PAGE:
“Although Picasso coined this method of working a ‘suicide print,’ I rather think of this printmaking process as emulating the journey of life. While creating my prints, I am never able to re-visit past stages. I can only proceed forward with the acceptance of all good and not so good choices which were mediated and acted upon with the hope and joy of completion.”

On August 13, the gallery was packed as Jaworski-Stranc demonstrated. Many in the audience were experienced printmakers who asked intelligent questions that showed the rest of us what sorts of issues matter to artists.

One person asked if Jaworski-Stranc knew what the picture was supposed to look like in advance, and she explained that she started with a detailed drawing. Another artist wanted to know if the colors of Jaworski-Stranc’s very first reduction print (which she showed us) were what she anticipated.

The artist laughed, holding up that print. “Are you kidding? How would I ever think up a color like this!?”

Clearly, despite all the careful planning that goes into a print, Jaworski-Stranc relishes the beauty of randomness.

More here.

Art: Susan Jaworski-Stranc
Coastal Forces at Sunset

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Barnes-3

 

 

 

Barnes-waterfall

Today I need the Indian goddess with the many arms because I want to say about the Barnes Collection in its new home, “On the one hand, on the other hand, on the third hand …”

After I saw the documentary The Art of the Steal, about how the fabulous art collection that was willed to a historically black college to keep it from art-world experts ended up in the hands of art world experts, I thought a trustee at Lincoln University had sold his patrimony for a mess of pottage. Now I think that receiving untold wealth is a curse and the donor better have a good plan and lots of resources to support the unfortunate recipient. (More about the movie.)

That’s two hands.

On Thursday, having visited the Albert C. Barnes collection in its new Philadelphia Museum of Art building, I needed a few more hands.

On the third hand, the building is gorgeous in its simplicity and displays the art (69 Cezannes, anyone? How about 60 Matisses? 44 Picassos? 178 Renoirs? Do you love Seurat? Van Gogh? Pennsylvania Dutch furniture?) in the quirky layout of the old Merion, Pa., setting and without labels as Barnes did. On the fourth hand, lack of labels is annoying. On the fifth hand, the art experts provide an ipod with lectures on selected works and a booklet to identify all the items exhibited. On the sixth hand, faithful as the layout is, Dr. Barnes, who made his money in pharmaceuticals and wanted ordinary working families to enjoy and study art without the filter of the art establishment — would have had a heart attack about the entry fee and the standard gift shop and coffee shop and other luxurious museum appointments.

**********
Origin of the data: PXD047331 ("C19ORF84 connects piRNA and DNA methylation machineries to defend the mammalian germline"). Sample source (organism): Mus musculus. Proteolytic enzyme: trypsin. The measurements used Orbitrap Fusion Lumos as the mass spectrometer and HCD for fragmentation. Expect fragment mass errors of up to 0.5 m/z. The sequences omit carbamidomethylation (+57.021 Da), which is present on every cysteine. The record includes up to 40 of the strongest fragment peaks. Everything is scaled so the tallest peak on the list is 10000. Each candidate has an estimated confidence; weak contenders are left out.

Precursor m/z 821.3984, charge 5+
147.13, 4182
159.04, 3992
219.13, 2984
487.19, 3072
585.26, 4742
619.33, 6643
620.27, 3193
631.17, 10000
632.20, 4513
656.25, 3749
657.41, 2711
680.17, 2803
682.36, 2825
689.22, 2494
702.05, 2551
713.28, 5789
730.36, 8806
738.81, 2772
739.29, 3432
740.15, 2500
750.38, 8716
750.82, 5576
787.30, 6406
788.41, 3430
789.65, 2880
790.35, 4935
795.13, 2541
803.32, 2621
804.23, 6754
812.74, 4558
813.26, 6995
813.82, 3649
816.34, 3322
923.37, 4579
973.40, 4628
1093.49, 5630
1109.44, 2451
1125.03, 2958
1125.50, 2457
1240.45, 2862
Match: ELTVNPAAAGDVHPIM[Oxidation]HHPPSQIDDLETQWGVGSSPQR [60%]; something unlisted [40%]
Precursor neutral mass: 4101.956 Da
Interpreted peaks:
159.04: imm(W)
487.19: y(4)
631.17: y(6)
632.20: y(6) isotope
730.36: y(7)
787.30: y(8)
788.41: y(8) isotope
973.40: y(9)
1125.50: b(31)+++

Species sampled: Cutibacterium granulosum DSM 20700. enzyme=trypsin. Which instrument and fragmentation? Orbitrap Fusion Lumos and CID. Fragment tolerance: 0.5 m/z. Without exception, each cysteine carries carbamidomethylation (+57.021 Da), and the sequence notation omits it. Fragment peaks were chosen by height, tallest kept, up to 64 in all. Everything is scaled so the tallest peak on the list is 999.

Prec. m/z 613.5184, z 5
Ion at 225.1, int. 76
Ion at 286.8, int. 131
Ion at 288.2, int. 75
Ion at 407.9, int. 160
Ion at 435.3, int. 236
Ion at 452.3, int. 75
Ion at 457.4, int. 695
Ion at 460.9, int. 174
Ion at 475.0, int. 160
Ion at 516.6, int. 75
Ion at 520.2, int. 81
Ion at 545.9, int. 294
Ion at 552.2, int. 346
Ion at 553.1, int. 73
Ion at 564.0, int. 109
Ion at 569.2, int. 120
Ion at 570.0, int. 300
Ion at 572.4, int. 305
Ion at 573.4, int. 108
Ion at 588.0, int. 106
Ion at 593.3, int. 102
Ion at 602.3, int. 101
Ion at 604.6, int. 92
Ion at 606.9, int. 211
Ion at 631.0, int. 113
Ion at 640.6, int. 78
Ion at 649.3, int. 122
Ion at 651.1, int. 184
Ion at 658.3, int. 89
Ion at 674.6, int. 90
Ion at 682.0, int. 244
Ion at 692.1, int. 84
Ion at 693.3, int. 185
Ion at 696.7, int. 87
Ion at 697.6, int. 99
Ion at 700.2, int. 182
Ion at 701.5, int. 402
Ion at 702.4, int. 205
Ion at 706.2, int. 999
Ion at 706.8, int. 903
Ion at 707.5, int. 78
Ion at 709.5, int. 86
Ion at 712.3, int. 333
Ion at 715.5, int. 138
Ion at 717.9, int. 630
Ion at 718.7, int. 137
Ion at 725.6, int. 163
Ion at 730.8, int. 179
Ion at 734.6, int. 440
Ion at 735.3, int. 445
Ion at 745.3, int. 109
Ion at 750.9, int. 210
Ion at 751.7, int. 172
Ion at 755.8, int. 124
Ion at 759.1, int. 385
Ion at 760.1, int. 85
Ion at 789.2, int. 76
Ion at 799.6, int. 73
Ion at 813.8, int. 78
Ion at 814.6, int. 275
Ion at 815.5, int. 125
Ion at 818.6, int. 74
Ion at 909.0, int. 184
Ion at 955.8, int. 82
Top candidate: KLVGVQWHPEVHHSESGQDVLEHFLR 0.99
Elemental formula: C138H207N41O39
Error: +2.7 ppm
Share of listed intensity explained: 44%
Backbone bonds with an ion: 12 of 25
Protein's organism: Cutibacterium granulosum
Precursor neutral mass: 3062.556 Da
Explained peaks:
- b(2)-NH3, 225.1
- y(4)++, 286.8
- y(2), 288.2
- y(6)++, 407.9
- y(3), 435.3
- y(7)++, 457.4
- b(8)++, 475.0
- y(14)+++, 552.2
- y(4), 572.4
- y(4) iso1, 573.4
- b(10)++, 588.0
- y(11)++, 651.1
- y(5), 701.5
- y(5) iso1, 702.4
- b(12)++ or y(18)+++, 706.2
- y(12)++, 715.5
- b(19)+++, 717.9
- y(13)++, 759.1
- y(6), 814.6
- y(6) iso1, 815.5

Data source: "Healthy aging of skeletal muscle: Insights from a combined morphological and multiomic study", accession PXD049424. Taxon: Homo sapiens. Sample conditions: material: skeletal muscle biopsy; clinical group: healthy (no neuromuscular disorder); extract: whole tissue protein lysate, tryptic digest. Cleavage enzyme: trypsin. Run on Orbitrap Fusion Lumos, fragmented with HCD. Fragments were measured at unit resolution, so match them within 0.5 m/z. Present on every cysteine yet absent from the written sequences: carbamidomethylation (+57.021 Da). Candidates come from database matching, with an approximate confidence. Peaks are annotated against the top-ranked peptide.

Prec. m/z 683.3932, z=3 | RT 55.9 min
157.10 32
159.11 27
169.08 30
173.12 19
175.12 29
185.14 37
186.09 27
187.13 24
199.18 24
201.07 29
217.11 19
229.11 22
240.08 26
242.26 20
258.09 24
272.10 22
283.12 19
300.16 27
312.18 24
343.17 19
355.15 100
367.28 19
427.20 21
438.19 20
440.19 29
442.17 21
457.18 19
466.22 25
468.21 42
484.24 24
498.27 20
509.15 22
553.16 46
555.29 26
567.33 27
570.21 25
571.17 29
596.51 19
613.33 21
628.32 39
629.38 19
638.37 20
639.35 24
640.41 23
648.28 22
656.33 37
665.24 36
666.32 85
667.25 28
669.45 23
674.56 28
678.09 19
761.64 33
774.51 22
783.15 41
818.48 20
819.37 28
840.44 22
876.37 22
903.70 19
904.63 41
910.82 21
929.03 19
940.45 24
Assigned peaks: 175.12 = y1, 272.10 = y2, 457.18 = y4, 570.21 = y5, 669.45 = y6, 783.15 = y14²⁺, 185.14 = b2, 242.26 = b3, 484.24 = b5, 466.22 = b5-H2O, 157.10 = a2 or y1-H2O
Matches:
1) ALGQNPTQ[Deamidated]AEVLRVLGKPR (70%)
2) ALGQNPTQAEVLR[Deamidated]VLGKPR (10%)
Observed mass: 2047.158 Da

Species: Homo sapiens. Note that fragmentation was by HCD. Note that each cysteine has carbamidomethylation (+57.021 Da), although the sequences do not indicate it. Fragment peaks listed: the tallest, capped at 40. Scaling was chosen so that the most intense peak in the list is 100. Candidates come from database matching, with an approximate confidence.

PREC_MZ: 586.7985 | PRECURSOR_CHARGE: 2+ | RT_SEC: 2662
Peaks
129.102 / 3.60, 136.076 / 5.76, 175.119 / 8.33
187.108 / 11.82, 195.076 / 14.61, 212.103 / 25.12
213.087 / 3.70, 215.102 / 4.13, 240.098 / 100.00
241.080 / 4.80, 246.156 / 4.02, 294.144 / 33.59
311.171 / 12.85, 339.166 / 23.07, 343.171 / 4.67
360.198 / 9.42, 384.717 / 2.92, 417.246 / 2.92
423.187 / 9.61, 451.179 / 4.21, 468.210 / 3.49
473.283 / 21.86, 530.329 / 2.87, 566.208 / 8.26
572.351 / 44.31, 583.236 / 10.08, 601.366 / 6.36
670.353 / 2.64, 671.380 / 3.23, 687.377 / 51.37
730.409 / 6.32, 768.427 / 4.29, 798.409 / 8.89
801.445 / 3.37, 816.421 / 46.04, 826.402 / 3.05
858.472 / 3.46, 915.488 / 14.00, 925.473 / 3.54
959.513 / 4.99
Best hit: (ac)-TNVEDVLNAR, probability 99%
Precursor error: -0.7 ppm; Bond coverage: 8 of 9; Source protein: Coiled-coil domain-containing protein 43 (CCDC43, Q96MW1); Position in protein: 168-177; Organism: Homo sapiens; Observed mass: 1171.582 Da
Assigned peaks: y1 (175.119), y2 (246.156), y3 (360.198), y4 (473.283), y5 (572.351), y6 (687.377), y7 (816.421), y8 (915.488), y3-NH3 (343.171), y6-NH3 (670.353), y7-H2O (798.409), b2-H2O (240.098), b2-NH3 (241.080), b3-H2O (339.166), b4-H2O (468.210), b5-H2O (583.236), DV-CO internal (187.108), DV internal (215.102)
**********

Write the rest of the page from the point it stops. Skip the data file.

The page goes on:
The museum is definitely worth seeing, for the building, the art, and the way the roaring controversy was all handled. But it’s the little things I will cherish like finding black and white illustrations that reminded me of Dickens illustrations and turned out to be by the school friend Barnes asked to help form his taste and get him started on collecting (William Glackens).

Giorgio de Chirico, Portrait of Albert C. Barnes, 1926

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Today it’s a bit hard to imagine Cezanne, Matisse, Duchamp, and Van Gogh shocking anyone, but at the Armory art show in New York City 100 years ago, they did. Tom Vitale at National Public Radio has the story.

“On Feb. 17, 1913, an art exhibition opened in New York City that shocked the country, changed our perception of beauty and had a profound effect on artists and collectors.

“The International Exhibition of Modern Art — which came to be known, simply, as the Armory Show — marked the dawn of Modernism in America. It was the first time the phrase ‘avant-garde’ was used to describe painting and sculpture. …

“It was the Europeans — Van Gogh, Gauguin, Cezanne, Picasso, Matisse, Duchamp — that caused a sensation.

“American audiences were used to seeing Rembrandts and Titians in their galleries — ‘a very realistic type of art,’ says Marilyn Kushner, the co-curator of an exhibition called ‘The Armory Show at 100’ that opens in October at the New York Historical Society. …

“The most talked-about painting in the 1913 Armory Show deconstructed a human figure in abstract brown panels in overlapping motion. Marcel Duchamp’s Cubist-inspired Nude Descending a Staircase was famously described by one critic as ‘an explosion in a shingle factory.’

“In 1963, on the 50th anniversary of the Armory Show, Duchamp was interviewed by CBS reporter Charles Collingwood. The audio is now at the Smithsonian’s Archive of American Art.

“When Collingwood asked Duchamp if he had realized that the piece would create ‘such a “furor,” ‘ the artist responded: “Not the slightest.” …

“Duchamp went on in the 1963 interview to say that, at the time, artists had lost the ability to surprise the public.

” ‘There’s a public to receive it today that did not exist then. Cubism was sort of forced upon the public to reject it. You know what I mean?’ Duchamp said. ‘Instead, today, any new movement is almost accepted before it started. See, there’s no more element of shock anymore.’ ” More.

Photograph: Marcel Duchamp’s Cubist-inspired Nude Descending a Staircase was famously described by one critic as “an explosion in a shingle factory.” (Copyright succession Marcel Duchamp / ADAGP, Paris / Artists Rights Society (ARS), New York 2013)